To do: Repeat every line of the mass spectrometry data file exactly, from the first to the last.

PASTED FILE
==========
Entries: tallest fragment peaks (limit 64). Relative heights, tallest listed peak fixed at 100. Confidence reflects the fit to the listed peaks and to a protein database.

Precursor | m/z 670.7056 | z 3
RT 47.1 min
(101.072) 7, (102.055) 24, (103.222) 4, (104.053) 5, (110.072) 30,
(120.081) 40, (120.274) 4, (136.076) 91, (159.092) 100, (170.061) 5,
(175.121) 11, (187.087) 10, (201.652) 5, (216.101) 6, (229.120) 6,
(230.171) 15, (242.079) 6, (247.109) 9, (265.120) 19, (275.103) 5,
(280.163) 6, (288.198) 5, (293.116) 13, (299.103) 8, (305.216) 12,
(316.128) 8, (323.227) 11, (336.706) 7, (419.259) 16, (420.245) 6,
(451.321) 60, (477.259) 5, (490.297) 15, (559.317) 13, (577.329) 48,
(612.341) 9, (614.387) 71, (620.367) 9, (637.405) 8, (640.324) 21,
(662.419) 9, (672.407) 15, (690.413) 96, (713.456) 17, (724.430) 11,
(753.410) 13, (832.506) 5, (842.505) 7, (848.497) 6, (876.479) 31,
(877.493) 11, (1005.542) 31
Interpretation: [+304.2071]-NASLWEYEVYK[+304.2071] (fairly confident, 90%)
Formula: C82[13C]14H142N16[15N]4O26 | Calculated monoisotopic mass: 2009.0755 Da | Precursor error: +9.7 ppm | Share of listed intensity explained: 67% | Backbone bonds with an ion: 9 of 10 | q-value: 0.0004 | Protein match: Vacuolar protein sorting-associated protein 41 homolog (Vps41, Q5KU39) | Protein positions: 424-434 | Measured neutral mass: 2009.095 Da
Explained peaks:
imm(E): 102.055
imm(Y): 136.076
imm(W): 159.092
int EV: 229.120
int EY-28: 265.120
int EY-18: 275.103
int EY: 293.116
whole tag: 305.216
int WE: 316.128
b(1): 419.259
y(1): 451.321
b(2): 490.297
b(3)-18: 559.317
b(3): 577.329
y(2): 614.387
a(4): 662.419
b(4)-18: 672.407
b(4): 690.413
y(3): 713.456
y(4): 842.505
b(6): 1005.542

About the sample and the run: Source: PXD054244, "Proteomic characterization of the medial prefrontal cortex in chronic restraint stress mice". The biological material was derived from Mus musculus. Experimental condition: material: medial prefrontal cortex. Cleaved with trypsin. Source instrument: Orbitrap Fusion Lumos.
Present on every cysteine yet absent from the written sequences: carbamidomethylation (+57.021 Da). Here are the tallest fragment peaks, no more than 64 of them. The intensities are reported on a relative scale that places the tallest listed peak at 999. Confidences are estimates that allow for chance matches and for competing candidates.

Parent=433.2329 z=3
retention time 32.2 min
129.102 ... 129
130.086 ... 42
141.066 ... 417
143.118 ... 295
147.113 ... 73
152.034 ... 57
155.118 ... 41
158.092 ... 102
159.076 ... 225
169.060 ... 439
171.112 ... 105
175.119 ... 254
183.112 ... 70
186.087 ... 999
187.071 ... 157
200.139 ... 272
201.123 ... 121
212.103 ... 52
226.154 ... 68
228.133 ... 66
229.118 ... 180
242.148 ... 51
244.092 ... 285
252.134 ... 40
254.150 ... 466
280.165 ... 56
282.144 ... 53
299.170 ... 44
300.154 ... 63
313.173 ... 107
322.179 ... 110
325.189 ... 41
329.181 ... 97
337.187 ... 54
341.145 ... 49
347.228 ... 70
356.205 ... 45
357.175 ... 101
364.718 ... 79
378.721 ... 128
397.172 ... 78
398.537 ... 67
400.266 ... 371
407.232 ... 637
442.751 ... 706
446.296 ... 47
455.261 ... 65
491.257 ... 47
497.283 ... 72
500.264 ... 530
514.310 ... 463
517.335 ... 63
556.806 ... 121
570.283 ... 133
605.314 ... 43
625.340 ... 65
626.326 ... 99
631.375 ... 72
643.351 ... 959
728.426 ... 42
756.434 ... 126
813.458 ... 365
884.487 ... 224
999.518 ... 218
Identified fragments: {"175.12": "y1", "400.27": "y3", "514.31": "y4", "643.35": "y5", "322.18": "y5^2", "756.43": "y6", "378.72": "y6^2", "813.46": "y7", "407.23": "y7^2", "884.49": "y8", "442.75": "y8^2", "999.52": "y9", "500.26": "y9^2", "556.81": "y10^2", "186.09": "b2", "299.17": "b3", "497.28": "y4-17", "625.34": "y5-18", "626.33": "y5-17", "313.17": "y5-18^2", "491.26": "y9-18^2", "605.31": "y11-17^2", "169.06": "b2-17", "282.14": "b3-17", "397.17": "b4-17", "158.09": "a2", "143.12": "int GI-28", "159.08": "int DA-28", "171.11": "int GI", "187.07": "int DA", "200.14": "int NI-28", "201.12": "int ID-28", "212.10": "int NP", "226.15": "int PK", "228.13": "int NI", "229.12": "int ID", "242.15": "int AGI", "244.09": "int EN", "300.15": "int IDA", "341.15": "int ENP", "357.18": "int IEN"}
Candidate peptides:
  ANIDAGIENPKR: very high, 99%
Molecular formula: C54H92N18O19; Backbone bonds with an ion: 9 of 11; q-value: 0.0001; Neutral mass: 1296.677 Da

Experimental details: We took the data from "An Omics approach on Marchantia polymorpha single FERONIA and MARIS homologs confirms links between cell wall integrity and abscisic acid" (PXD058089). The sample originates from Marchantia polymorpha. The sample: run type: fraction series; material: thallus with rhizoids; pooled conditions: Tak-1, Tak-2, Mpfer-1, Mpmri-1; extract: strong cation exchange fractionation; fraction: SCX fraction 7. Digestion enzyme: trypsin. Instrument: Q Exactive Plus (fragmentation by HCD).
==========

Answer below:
Entries: tallest fragment peaks (limit 64). Relative heights, tallest listed peak fixed at 100. Confidence reflects the fit to the listed peaks and to a protein database.

Precursor | m/z 670.7056 | z 3
RT 47.1 min
(101.072) 7, (102.055) 24, (103.222) 4, (104.053) 5, (110.072) 30,
(120.081) 40, (120.274) 4, (136.076) 91, (159.092) 100, (170.061) 5,
(175.121) 11, (187.087) 10, (201.652) 5, (216.101) 6, (229.120) 6,
(230.171) 15, (242.079) 6, (247.109) 9, (265.120) 19, (275.103) 5,
(280.163) 6, (288.198) 5, (293.116) 13, (299.103) 8, (305.216) 12,
(316.128) 8, (323.227) 11, (336.706) 7, (419.259) 16, (420.245) 6,
(451.321) 60, (477.259) 5, (490.297) 15, (559.317) 13, (577.329) 48,
(612.341) 9, (614.387) 71, (620.367) 9, (637.405) 8, (640.324) 21,
(662.419) 9, (672.407) 15, (690.413) 96, (713.456) 17, (724.430) 11,
(753.410) 13, (832.506) 5, (842.505) 7, (848.497) 6, (876.479) 31,
(877.493) 11, (1005.542) 31
Interpretation: [+304.2071]-NASLWEYEVYK[+304.2071] (fairly confident, 90%)
Formula: C82[13C]14H142N16[15N]4O26 | Calculated monoisotopic mass: 2009.0755 Da | Precursor error: +9.7 ppm | Share of listed intensity explained: 67% | Backbone bonds with an ion: 9 of 10 | q-value: 0.0004 | Protein match: Vacuolar protein sorting-associated protein 41 homolog (Vps41, Q5KU39) | Protein positions: 424-434 | Measured neutral mass: 2009.095 Da
Explained peaks:
imm(E): 102.055
imm(Y): 136.076
imm(W): 159.092
int EV: 229.120
int EY-28: 265.120
int EY-18: 275.103
int EY: 293.116
whole tag: 305.216
int WE: 316.128
b(1): 419.259
y(1): 451.321
b(2): 490.297
b(3)-18: 559.317
b(3): 577.329
y(2): 614.387
a(4): 662.419
b(4)-18: 672.407
b(4): 690.413
y(3): 713.456
y(4): 842.505
b(6): 1005.542

About the sample and the run: Source: PXD054244, "Proteomic characterization of the medial prefrontal cortex in chronic restraint stress mice". The biological material was derived from Mus musculus. Experimental condition: material: medial prefrontal cortex. Cleaved with trypsin. Source instrument: Orbitrap Fusion Lumos.
Present on every cysteine yet absent from the written sequences: carbamidomethylation (+57.021 Da). Here are the tallest fragment peaks, no more than 64 of them. The intensities are reported on a relative scale that places the tallest listed peak at 999. Confidences are estimates that allow for chance matches and for competing candidates.

Parent=433.2329 z=3
retention time 32.2 min
129.102 ... 129
130.086 ... 42
141.066 ... 417
143.118 ... 295
147.113 ... 73
152.034 ... 57
155.118 ... 41
158.092 ... 102
159.076 ... 225
169.060 ... 439
171.112 ... 105
175.119 ... 254
183.112 ... 70
186.087 ... 999
187.071 ... 157
200.139 ... 272
201.123 ... 121
212.103 ... 52
226.154 ... 68
228.133 ... 66
229.118 ... 180
242.148 ... 51
244.092 ... 285
252.134 ... 40
254.150 ... 466
280.165 ... 56
282.144 ... 53
299.170 ... 44
300.154 ... 63
313.173 ... 107
322.179 ... 110
325.189 ... 41
329.181 ... 97
337.187 ... 54
341.145 ... 49
347.228 ... 70
356.205 ... 45
357.175 ... 101
364.718 ... 79
378.721 ... 128
397.172 ... 78
398.537 ... 67
400.266 ... 371
407.232 ... 637
442.751 ... 706
446.296 ... 47
455.261 ... 65
491.257 ... 47
497.283 ... 72
500.264 ... 530
514.310 ... 463
517.335 ... 63
556.806 ... 121
570.283 ... 133
605.314 ... 43
625.340 ... 65
626.326 ... 99
631.375 ... 72
643.351 ... 959
728.426 ... 42
756.434 ... 126
813.458 ... 365
884.487 ... 224
999.518 ... 218
Identified fragments: {"175.12": "y1", "400.27": "y3", "514.31": "y4", "643.35": "y5", "322.18": "y5^2", "756.43": "y6", "378.72": "y6^2", "813.46": "y7", "407.23": "y7^2", "884.49": "y8", "442.75": "y8^2", "999.52": "y9", "500.26": "y9^2", "556.81": "y10^2", "186.09": "b2", "299.17": "b3", "497.28": "y4-17", "625.34": "y5-18", "626.33": "y5-17", "313.17": "y5-18^2", "491.26": "y9-18^2", "605.31": "y11-17^2", "169.06": "b2-17", "282.14": "b3-17", "397.17": "b4-17", "158.09": "a2", "143.12": "int GI-28", "159.08": "int DA-28", "171.11": "int GI", "187.07": "int DA", "200.14": "int NI-28", "201.12": "int ID-28", "212.10": "int NP", "226.15": "int PK", "228.13": "int NI", "229.12": "int ID", "242.15": "int AGI", "244.09": "int EN", "300.15": "int IDA", "341.15": "int ENP", "357.18": "int IEN"}
Candidate peptides:
  ANIDAGIENPKR: very high, 99%
Molecular formula: C54H92N18O19; Backbone bonds with an ion: 9 of 11; q-value: 0.0001; Neutral mass: 1296.677 Da

Experimental details: We took the data from "An Omics approach on Marchantia polymorpha single FERONIA and MARIS homologs confirms links between cell wall integrity and abscisic acid" (PXD058089). The sample originates from Marchantia polymorpha. The sample: run type: fraction series; material: thallus with rhizoids; pooled conditions: Tak-1, Tak-2, Mpfer-1, Mpmri-1; extract: strong cation exchange fractionation; fraction: SCX fraction 7. Digestion enzyme: trypsin. Instrument: Q Exactive Plus (fragmentation by HCD).